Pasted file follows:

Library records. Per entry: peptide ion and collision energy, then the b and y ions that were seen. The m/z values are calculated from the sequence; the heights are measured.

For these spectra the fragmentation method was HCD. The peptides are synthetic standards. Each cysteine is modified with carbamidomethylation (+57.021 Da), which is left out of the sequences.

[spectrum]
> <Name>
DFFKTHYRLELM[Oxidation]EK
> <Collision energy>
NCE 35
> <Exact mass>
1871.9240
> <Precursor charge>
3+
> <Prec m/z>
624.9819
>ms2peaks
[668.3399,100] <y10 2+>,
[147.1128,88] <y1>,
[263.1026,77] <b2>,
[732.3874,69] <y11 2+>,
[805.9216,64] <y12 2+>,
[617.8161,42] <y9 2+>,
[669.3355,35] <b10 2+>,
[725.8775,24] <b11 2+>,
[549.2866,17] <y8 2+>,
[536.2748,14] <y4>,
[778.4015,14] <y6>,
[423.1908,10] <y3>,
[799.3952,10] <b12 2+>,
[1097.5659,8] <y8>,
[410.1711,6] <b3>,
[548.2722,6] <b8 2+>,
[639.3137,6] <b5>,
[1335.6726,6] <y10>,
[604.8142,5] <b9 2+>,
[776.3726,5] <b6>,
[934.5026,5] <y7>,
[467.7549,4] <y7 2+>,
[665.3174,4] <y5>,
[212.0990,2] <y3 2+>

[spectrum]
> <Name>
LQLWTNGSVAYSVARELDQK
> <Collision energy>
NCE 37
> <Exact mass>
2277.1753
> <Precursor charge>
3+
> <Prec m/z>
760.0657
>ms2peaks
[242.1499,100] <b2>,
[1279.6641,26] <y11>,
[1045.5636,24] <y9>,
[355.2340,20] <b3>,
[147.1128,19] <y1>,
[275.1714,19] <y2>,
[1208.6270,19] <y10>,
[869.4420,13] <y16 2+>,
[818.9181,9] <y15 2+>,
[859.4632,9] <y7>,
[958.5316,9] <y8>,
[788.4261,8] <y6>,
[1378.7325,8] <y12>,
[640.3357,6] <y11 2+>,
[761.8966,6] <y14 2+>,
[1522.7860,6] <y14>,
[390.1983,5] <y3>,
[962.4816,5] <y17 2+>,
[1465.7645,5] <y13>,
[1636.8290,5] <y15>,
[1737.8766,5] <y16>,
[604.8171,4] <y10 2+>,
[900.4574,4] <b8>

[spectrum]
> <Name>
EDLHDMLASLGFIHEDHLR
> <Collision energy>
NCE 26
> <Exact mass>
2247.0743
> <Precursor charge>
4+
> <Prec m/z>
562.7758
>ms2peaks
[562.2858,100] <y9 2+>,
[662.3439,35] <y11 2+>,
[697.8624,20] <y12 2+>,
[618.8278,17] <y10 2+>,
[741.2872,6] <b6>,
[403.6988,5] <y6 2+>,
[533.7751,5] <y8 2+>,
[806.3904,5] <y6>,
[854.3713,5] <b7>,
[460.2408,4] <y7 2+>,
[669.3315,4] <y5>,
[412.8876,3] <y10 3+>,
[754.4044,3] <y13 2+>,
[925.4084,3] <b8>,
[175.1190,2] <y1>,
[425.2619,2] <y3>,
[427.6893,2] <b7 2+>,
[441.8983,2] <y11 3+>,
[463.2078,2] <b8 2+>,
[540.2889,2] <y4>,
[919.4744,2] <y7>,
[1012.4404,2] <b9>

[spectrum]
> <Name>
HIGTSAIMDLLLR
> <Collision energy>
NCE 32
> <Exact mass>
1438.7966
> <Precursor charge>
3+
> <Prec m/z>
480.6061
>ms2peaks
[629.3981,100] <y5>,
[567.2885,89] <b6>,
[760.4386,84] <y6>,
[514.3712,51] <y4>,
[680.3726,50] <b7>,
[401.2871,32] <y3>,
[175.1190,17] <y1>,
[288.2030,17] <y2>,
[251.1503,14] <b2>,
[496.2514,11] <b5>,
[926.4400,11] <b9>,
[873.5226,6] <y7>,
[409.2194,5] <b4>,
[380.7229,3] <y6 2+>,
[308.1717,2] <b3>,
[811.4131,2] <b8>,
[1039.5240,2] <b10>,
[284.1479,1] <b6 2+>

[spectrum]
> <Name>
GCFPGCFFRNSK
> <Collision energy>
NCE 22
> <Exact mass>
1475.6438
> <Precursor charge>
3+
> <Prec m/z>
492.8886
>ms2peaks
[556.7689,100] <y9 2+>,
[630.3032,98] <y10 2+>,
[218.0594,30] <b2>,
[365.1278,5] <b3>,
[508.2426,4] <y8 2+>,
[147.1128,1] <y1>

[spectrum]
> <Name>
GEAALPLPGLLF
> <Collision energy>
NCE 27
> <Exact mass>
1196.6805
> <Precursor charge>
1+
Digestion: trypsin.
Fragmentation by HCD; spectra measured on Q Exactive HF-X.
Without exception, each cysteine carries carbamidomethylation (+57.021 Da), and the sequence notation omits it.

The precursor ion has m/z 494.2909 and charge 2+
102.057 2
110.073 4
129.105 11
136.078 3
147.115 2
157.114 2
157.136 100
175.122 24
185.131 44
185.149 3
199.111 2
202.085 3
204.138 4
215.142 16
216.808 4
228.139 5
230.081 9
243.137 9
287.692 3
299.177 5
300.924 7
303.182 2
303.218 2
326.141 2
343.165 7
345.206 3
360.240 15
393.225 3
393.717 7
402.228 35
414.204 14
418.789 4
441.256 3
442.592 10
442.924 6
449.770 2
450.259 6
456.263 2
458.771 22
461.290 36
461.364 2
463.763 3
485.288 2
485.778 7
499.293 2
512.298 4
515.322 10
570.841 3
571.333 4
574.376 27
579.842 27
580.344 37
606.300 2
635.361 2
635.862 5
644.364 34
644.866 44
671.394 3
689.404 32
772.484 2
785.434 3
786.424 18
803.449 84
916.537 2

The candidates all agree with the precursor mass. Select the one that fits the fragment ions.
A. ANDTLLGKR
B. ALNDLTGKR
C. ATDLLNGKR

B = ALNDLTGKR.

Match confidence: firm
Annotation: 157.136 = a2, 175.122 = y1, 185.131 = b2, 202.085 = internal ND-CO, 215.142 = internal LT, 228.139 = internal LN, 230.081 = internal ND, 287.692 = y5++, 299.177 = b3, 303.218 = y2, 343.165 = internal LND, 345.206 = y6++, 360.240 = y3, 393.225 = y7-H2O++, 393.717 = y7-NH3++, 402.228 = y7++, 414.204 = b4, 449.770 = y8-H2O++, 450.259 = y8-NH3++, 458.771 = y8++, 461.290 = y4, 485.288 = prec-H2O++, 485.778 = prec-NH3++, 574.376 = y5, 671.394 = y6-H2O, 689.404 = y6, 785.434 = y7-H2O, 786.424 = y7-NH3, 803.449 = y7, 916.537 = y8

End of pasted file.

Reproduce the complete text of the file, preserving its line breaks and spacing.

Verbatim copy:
Library records. Per entry: peptide ion and collision energy, then the b and y ions that were seen. The m/z values are calculated from the sequence; the heights are measured.

For these spectra the fragmentation method was HCD. The peptides are synthetic standards. Each cysteine is modified with carbamidomethylation (+57.021 Da), which is left out of the sequences.

[spectrum]
> <Name>
DFFKTHYRLELM[Oxidation]EK
> <Collision energy>
NCE 35
> <Exact mass>
1871.9240
> <Precursor charge>
3+
> <Prec m/z>
624.9819
>ms2peaks
[668.3399,100] <y10 2+>,
[147.1128,88] <y1>,
[263.1026,77] <b2>,
[732.3874,69] <y11 2+>,
[805.9216,64] <y12 2+>,
[617.8161,42] <y9 2+>,
[669.3355,35] <b10 2+>,
[725.8775,24] <b11 2+>,
[549.2866,17] <y8 2+>,
[536.2748,14] <y4>,
[778.4015,14] <y6>,
[423.1908,10] <y3>,
[799.3952,10] <b12 2+>,
[1097.5659,8] <y8>,
[410.1711,6] <b3>,
[548.2722,6] <b8 2+>,
[639.3137,6] <b5>,
[1335.6726,6] <y10>,
[604.8142,5] <b9 2+>,
[776.3726,5] <b6>,
[934.5026,5] <y7>,
[467.7549,4] <y7 2+>,
[665.3174,4] <y5>,
[212.0990,2] <y3 2+>

[spectrum]
> <Name>
LQLWTNGSVAYSVARELDQK
> <Collision energy>
NCE 37
> <Exact mass>
2277.1753
> <Precursor charge>
3+
> <Prec m/z>
760.0657
>ms2peaks
[242.1499,100] <b2>,
[1279.6641,26] <y11>,
[1045.5636,24] <y9>,
[355.2340,20] <b3>,
[147.1128,19] <y1>,
[275.1714,19] <y2>,
[1208.6270,19] <y10>,
[869.4420,13] <y16 2+>,
[818.9181,9] <y15 2+>,
[859.4632,9] <y7>,
[958.5316,9] <y8>,
[788.4261,8] <y6>,
[1378.7325,8] <y12>,
[640.3357,6] <y11 2+>,
[761.8966,6] <y14 2+>,
[1522.7860,6] <y14>,
[390.1983,5] <y3>,
[962.4816,5] <y17 2+>,
[1465.7645,5] <y13>,
[1636.8290,5] <y15>,
[1737.8766,5] <y16>,
[604.8171,4] <y10 2+>,
[900.4574,4] <b8>

[spectrum]
> <Name>
EDLHDMLASLGFIHEDHLR
> <Collision energy>
NCE 26
> <Exact mass>
2247.0743
> <Precursor charge>
4+
> <Prec m/z>
562.7758
>ms2peaks
[562.2858,100] <y9 2+>,
[662.3439,35] <y11 2+>,
[697.8624,20] <y12 2+>,
[618.8278,17] <y10 2+>,
[741.2872,6] <b6>,
[403.6988,5] <y6 2+>,
[533.7751,5] <y8 2+>,
[806.3904,5] <y6>,
[854.3713,5] <b7>,
[460.2408,4] <y7 2+>,
[669.3315,4] <y5>,
[412.8876,3] <y10 3+>,
[754.4044,3] <y13 2+>,
[925.4084,3] <b8>,
[175.1190,2] <y1>,
[425.2619,2] <y3>,
[427.6893,2] <b7 2+>,
[441.8983,2] <y11 3+>,
[463.2078,2] <b8 2+>,
[540.2889,2] <y4>,
[919.4744,2] <y7>,
[1012.4404,2] <b9>

[spectrum]
> <Name>
HIGTSAIMDLLLR
> <Collision energy>
NCE 32
> <Exact mass>
1438.7966
> <Precursor charge>
3+
> <Prec m/z>
480.6061
>ms2peaks
[629.3981,100] <y5>,
[567.2885,89] <b6>,
[760.4386,84] <y6>,
[514.3712,51] <y4>,
[680.3726,50] <b7>,
[401.2871,32] <y3>,
[175.1190,17] <y1>,
[288.2030,17] <y2>,
[251.1503,14] <b2>,
[496.2514,11] <b5>,
[926.4400,11] <b9>,
[873.5226,6] <y7>,
[409.2194,5] <b4>,
[380.7229,3] <y6 2+>,
[308.1717,2] <b3>,
[811.4131,2] <b8>,
[1039.5240,2] <b10>,
[284.1479,1] <b6 2+>

[spectrum]
> <Name>
GCFPGCFFRNSK
> <Collision energy>
NCE 22
> <Exact mass>
1475.6438
> <Precursor charge>
3+
> <Prec m/z>
492.8886
>ms2peaks
[556.7689,100] <y9 2+>,
[630.3032,98] <y10 2+>,
[218.0594,30] <b2>,
[365.1278,5] <b3>,
[508.2426,4] <y8 2+>,
[147.1128,1] <y1>

[spectrum]
> <Name>
GEAALPLPGLLF
> <Collision energy>
NCE 27
> <Exact mass>
1196.6805
> <Precursor charge>
1+
Digestion: trypsin.
Fragmentation by HCD; spectra measured on Q Exactive HF-X.
Without exception, each cysteine carries carbamidomethylation (+57.021 Da), and the sequence notation omits it.

The precursor ion has m/z 494.2909 and charge 2+
102.057 2
110.073 4
129.105 11
136.078 3
147.115 2
157.114 2
157.136 100
175.122 24
185.131 44
185.149 3
199.111 2
202.085 3
204.138 4
215.142 16
216.808 4
228.139 5
230.081 9
243.137 9
287.692 3
299.177 5
300.924 7
303.182 2
303.218 2
326.141 2
343.165 7
345.206 3
360.240 15
393.225 3
393.717 7
402.228 35
414.204 14
418.789 4
441.256 3
442.592 10
442.924 6
449.770 2
450.259 6
456.263 2
458.771 22
461.290 36
461.364 2
463.763 3
485.288 2
485.778 7
499.293 2
512.298 4
515.322 10
570.841 3
571.333 4
574.376 27
579.842 27
580.344 37
606.300 2
635.361 2
635.862 5
644.364 34
644.866 44
671.394 3
689.404 32
772.484 2
785.434 3
786.424 18
803.449 84
916.537 2

The candidates all agree with the precursor mass. Select the one that fits the fragment ions.
A. ANDTLLGKR
B. ALNDLTGKR
C. ATDLLNGKR

B = ALNDLTGKR.

Match confidence: firm
Annotation: 157.136 = a2, 175.122 = y1, 185.131 = b2, 202.085 = internal ND-CO, 215.142 = internal LT, 228.139 = internal LN, 230.081 = internal ND, 287.692 = y5++, 299.177 = b3, 303.218 = y2, 343.165 = internal LND, 345.206 = y6++, 360.240 = y3, 393.225 = y7-H2O++, 393.717 = y7-NH3++, 402.228 = y7++, 414.204 = b4, 449.770 = y8-H2O++, 450.259 = y8-NH3++, 458.771 = y8++, 461.290 = y4, 485.288 = prec-H2O++, 485.778 = prec-NH3++, 574.376 = y5, 671.394 = y6-H2O, 689.404 = y6, 785.434 = y7-H2O, 786.424 = y7-NH3, 803.449 = y7, 916.537 = y8